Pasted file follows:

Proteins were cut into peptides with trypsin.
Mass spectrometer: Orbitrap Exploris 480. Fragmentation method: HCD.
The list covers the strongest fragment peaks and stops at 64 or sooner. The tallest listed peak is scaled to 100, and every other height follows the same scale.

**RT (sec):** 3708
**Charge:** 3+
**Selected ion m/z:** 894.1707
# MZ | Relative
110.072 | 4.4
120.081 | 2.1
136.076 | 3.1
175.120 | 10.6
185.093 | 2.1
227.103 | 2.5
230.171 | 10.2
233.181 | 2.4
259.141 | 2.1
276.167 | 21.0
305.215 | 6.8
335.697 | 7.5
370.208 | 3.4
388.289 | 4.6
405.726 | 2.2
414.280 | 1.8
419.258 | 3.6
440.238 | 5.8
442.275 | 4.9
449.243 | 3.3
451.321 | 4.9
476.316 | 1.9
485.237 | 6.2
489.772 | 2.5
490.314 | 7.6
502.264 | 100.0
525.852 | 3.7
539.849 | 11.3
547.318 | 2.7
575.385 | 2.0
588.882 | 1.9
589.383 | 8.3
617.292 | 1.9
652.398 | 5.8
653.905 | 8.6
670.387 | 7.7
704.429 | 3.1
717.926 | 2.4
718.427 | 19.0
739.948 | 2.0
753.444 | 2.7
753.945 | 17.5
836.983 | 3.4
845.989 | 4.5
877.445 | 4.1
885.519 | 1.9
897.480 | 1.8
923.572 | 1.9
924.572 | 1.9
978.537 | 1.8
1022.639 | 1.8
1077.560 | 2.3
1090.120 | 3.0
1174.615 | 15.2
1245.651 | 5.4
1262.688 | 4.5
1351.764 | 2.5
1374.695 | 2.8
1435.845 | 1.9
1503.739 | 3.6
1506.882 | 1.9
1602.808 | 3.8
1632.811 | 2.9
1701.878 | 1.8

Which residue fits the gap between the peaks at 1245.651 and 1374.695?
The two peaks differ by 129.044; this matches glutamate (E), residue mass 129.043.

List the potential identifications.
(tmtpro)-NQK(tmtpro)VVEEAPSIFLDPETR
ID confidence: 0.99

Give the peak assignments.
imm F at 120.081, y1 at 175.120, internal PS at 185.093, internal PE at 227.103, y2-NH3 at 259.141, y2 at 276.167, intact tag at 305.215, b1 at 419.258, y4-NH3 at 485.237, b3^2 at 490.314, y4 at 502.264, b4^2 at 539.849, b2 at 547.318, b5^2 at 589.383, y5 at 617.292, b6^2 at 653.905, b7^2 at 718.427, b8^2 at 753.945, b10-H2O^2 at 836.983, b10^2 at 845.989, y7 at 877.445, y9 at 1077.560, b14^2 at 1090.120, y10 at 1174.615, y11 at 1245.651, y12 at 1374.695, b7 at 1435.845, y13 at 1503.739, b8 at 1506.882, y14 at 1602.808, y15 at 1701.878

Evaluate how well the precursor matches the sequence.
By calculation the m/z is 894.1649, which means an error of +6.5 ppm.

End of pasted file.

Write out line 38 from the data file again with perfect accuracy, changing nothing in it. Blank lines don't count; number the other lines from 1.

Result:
588.882 | 1.9